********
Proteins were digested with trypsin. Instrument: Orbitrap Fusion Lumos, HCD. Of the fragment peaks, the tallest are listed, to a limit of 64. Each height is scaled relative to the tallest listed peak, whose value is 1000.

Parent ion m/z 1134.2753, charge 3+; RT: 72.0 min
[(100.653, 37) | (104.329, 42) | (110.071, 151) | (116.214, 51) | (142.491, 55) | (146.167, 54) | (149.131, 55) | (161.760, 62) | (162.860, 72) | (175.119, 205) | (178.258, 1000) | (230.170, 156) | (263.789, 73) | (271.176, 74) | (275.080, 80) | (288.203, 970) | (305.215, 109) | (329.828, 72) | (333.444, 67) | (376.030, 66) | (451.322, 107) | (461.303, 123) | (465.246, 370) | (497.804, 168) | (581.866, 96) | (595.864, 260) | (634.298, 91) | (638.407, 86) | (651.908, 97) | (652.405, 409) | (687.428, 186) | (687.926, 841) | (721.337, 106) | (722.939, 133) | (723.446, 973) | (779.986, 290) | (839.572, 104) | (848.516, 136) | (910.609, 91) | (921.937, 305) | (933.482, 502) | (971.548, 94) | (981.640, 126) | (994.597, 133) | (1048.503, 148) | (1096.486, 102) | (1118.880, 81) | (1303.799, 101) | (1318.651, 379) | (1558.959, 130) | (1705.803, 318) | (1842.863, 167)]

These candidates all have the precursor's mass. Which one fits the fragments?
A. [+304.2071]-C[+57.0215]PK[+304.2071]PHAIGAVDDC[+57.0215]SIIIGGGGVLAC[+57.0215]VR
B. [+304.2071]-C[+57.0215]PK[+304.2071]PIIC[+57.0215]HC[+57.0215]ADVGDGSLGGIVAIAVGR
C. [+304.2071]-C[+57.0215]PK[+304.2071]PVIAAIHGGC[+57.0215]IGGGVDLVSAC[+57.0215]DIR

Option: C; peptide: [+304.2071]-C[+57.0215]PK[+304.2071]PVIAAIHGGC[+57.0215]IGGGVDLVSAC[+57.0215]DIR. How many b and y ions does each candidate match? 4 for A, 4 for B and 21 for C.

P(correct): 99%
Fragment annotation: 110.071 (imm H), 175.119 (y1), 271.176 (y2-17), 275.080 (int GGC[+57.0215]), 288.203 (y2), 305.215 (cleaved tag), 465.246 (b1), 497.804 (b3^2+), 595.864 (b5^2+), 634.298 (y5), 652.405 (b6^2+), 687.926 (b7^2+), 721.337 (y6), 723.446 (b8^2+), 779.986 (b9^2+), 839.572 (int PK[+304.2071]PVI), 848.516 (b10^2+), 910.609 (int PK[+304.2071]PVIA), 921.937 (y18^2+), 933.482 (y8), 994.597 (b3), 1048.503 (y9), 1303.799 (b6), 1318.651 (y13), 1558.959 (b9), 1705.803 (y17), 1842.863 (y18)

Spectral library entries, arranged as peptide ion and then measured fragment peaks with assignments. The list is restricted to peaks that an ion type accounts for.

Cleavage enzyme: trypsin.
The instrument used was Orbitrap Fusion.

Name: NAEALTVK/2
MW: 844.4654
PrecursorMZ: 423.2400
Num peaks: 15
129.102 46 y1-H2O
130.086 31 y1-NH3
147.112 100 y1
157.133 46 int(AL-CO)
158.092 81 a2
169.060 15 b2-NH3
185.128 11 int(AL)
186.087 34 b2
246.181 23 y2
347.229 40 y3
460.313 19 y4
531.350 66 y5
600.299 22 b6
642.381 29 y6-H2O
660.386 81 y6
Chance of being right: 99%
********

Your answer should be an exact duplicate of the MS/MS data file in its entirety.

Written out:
Proteins were digested with trypsin. Instrument: Orbitrap Fusion Lumos, HCD. Of the fragment peaks, the tallest are listed, to a limit of 64. Each height is scaled relative to the tallest listed peak, whose value is 1000.

Parent ion m/z 1134.2753, charge 3+; RT: 72.0 min
[(100.653, 37) | (104.329, 42) | (110.071, 151) | (116.214, 51) | (142.491, 55) | (146.167, 54) | (149.131, 55) | (161.760, 62) | (162.860, 72) | (175.119, 205) | (178.258, 1000) | (230.170, 156) | (263.789, 73) | (271.176, 74) | (275.080, 80) | (288.203, 970) | (305.215, 109) | (329.828, 72) | (333.444, 67) | (376.030, 66) | (451.322, 107) | (461.303, 123) | (465.246, 370) | (497.804, 168) | (581.866, 96) | (595.864, 260) | (634.298, 91) | (638.407, 86) | (651.908, 97) | (652.405, 409) | (687.428, 186) | (687.926, 841) | (721.337, 106) | (722.939, 133) | (723.446, 973) | (779.986, 290) | (839.572, 104) | (848.516, 136) | (910.609, 91) | (921.937, 305) | (933.482, 502) | (971.548, 94) | (981.640, 126) | (994.597, 133) | (1048.503, 148) | (1096.486, 102) | (1118.880, 81) | (1303.799, 101) | (1318.651, 379) | (1558.959, 130) | (1705.803, 318) | (1842.863, 167)]

These candidates all have the precursor's mass. Which one fits the fragments?
A. [+304.2071]-C[+57.0215]PK[+304.2071]PHAIGAVDDC[+57.0215]SIIIGGGGVLAC[+57.0215]VR
B. [+304.2071]-C[+57.0215]PK[+304.2071]PIIC[+57.0215]HC[+57.0215]ADVGDGSLGGIVAIAVGR
C. [+304.2071]-C[+57.0215]PK[+304.2071]PVIAAIHGGC[+57.0215]IGGGVDLVSAC[+57.0215]DIR

Option: C; peptide: [+304.2071]-C[+57.0215]PK[+304.2071]PVIAAIHGGC[+57.0215]IGGGVDLVSAC[+57.0215]DIR. How many b and y ions does each candidate match? 4 for A, 4 for B and 21 for C.

P(correct): 99%
Fragment annotation: 110.071 (imm H), 175.119 (y1), 271.176 (y2-17), 275.080 (int GGC[+57.0215]), 288.203 (y2), 305.215 (cleaved tag), 465.246 (b1), 497.804 (b3^2+), 595.864 (b5^2+), 634.298 (y5), 652.405 (b6^2+), 687.926 (b7^2+), 721.337 (y6), 723.446 (b8^2+), 779.986 (b9^2+), 839.572 (int PK[+304.2071]PVI), 848.516 (b10^2+), 910.609 (int PK[+304.2071]PVIA), 921.937 (y18^2+), 933.482 (y8), 994.597 (b3), 1048.503 (y9), 1303.799 (b6), 1318.651 (y13), 1558.959 (b9), 1705.803 (y17), 1842.863 (y18)

Spectral library entries, arranged as peptide ion and then measured fragment peaks with assignments. The list is restricted to peaks that an ion type accounts for.

Cleavage enzyme: trypsin.
The instrument used was Orbitrap Fusion.

Name: NAEALTVK/2
MW: 844.4654
PrecursorMZ: 423.2400
Num peaks: 15
129.102 46 y1-H2O
130.086 31 y1-NH3
147.112 100 y1
157.133 46 int(AL-CO)
158.092 81 a2
169.060 15 b2-NH3
185.128 11 int(AL)
186.087 34 b2
246.181 23 y2
347.229 40 y3
460.313 19 y4
531.350 66 y5
600.299 22 b6
642.381 29 y6-H2O
660.386 81 y6
Chance of being right: 99%